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Author Topic: Up to 30 cycles per train - ban axed on next trains  (Read 6166 times)
Bmblbzzz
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« Reply #15 on: November 18, 2015, 04:52:39 pm »

I'd imagine your chap in G was breaking the rules, but more than that, I think he was breaking common sense! Not only cos it's obvious that if you've brought a folding bike into the carriage, the whole point of it is that it goes in the luggage rack, but also I can't see how he gained from it. Unless he was planning to ride it down the platform at his destination.  Shocked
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Bmblbzzz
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« Reply #16 on: November 18, 2015, 05:16:45 pm »

As to charging for bikes, it sounds good in theory but I'm not sure how it would work in practice. Yes, it should encourage commuters to either use a folder or get a station bike, but it's the effect on occasional bike+train users I'm not sure about. I'm one of them and I find provision varies from really quite good (HSTs have room for 6, which is usually enough) to rather bad (Voyagers have too few spaces and moreover they are too small and totally unusable for anyone who is short, lacking in upper-body strength or has a "non-standard" cycle, such as a recumbent or a trike; worth noting that these are often effectively mobility aids for people with problems walking). The little Pacers or whatever they're called, such as on the Portsmouth to Cardiff and Bristol to Malvern services, with their corridor spaces and flip-up seats respectively, are easy to use but demand on the former does outstrip supply at times.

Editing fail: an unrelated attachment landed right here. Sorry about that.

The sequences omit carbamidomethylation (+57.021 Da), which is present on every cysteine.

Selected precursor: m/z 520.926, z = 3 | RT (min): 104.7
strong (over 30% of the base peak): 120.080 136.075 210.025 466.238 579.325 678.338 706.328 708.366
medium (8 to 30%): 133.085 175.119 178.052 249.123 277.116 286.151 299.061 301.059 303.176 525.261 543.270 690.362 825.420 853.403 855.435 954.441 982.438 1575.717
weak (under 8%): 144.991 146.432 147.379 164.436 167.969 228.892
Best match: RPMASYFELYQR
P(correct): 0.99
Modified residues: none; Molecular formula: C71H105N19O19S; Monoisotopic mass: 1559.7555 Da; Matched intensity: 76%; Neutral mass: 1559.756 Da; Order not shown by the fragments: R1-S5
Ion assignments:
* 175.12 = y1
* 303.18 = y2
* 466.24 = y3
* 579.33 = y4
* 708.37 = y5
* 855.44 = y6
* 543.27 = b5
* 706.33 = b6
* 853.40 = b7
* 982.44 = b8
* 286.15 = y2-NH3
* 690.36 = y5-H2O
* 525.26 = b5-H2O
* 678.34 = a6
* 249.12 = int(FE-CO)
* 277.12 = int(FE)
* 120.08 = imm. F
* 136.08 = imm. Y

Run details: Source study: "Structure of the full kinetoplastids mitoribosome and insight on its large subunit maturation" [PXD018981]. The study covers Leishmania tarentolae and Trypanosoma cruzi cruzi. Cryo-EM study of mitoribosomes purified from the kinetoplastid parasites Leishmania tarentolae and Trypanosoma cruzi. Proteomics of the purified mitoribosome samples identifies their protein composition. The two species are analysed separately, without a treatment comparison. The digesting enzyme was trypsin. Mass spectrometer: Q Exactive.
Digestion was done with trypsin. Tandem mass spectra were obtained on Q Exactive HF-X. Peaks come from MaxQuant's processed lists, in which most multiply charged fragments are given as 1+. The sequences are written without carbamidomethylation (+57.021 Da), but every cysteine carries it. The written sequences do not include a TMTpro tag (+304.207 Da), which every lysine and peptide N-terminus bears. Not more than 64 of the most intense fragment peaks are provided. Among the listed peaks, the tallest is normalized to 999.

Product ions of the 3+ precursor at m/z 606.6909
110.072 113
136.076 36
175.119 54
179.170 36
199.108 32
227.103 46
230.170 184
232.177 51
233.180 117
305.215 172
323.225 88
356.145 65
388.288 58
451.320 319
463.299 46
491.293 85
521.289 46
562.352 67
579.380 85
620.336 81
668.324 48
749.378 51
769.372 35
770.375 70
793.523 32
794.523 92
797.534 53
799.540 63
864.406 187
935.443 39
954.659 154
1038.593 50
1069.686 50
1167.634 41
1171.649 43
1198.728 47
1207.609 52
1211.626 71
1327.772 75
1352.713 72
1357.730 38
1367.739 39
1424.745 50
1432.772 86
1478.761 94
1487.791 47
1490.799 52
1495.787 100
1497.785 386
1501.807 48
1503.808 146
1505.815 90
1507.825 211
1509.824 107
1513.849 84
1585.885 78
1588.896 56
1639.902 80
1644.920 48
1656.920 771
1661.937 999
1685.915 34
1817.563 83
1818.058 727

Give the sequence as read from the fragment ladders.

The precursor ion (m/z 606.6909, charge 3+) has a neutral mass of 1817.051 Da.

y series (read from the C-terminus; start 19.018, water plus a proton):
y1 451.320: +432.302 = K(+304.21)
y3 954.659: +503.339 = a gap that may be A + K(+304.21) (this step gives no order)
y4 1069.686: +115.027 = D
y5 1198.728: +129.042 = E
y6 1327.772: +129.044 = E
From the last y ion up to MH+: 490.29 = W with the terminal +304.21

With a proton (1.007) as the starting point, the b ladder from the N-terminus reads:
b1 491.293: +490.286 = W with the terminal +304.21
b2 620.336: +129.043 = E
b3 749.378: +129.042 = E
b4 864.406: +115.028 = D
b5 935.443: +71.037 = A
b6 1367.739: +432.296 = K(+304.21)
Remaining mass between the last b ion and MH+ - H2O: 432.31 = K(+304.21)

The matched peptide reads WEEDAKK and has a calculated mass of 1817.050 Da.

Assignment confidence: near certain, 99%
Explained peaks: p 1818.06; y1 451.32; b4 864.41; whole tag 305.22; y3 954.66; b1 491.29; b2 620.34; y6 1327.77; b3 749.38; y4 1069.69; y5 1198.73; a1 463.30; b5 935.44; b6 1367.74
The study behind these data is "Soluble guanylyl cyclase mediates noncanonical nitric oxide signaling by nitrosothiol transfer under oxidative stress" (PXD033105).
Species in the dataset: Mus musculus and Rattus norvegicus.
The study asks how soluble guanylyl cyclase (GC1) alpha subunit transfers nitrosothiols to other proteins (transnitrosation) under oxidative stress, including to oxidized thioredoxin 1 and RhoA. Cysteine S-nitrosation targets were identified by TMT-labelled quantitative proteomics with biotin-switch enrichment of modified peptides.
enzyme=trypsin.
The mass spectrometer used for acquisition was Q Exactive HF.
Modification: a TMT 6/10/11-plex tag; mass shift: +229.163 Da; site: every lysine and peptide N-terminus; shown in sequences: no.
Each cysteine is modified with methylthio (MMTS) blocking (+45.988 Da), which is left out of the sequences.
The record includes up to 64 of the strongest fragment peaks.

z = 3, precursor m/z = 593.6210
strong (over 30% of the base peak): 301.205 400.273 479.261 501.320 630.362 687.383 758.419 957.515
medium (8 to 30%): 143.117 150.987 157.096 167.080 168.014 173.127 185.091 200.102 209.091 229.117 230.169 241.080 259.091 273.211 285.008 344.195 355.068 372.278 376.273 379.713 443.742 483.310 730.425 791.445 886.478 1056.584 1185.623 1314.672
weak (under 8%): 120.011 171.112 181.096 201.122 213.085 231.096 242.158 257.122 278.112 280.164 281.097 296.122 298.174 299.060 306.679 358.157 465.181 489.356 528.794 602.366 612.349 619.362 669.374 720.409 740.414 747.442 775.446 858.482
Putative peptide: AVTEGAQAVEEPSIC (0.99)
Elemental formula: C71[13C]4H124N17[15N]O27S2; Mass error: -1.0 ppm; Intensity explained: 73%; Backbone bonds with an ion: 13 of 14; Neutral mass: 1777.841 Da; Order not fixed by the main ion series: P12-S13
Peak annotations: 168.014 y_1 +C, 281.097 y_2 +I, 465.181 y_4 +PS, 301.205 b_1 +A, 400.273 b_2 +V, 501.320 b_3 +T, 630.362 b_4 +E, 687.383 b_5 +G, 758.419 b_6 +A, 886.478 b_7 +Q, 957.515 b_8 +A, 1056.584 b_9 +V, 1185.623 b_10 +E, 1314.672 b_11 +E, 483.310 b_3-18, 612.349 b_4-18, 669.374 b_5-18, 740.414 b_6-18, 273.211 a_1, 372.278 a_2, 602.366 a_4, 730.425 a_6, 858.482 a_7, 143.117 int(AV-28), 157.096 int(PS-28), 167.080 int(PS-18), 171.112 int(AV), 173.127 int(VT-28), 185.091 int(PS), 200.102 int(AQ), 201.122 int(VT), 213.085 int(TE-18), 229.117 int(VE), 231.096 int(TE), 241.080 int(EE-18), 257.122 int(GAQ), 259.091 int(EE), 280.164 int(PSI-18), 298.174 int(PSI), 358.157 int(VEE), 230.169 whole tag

The problems with a bike ticket system are:
Would you have to book on to a specified service? If not, it obviously can't guarantee a space, which means the problem is not solved. If you do, then what happens to someone turning up and wanting to travel? There are reasons you might not be able to book in advance: eg irreparable breakdown mid-ride or simply end-of-tour fatigue. And of course, there are unbookable services (I once asked about booking a bike space on the Malvern service mentioned and was told it's not possible). And there would need to be some way of ensuring people don't book spaces on the off-chance: at present, you can, I understand, book a bike space without a ticket (on some services/operators at least) and some people do book several consecutive trains, knowing they'll be on either this, that or the next, but not which one. Very annoying. I don't think a fare of ^2 would necessarily deter this.

How would it be enforced? Is a member of staff going to check tickets at the guard's door of an HST? Could be a big delay. What about other trains? Once a train is on board, it's really not possible to ascertain for sure whose it is.

If you have booked a place and there is no space on your booked train (because of the situations above) how do you claim your space? Of course, this happens at present, but if you've had to pay for it, even a small amount, it makes things more "precious".

Finally, a flat fare would be fine on longer services, but paying an extra ^2 on, say, the Severn Beach line? It's going to seem... silly or extortionate, depending on your PoV.

In short, it's an idea I'd like to work, but I don't see how it would.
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Richard Fairhurst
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« Reply #17 on: November 18, 2015, 07:31:53 pm »

I'd imagine your chap in G was breaking the rules, but more than that, I think he was breaking common sense! Not only cos it's obvious that if you've brought a folding bike into the carriage, the whole point of it is that it goes in the luggage rack, but also I can't see how he gained from it.

Depends on the circumstances. I was on an HST the other day with my folder, and unfolded it on the train just before arrival - because it was a lightly loaded train from Charlbury, pulling into Oxford, and I figured it would cause less disruption that way (not least because I'm nimbler moving through the station pushing a little bike than carrying one). I'd deliberately chosen carriage C, the one with the disabled toilet, which has more room. Would I do the same in carriage A in a morning peak arrival at Paddington? Of course not. Smiley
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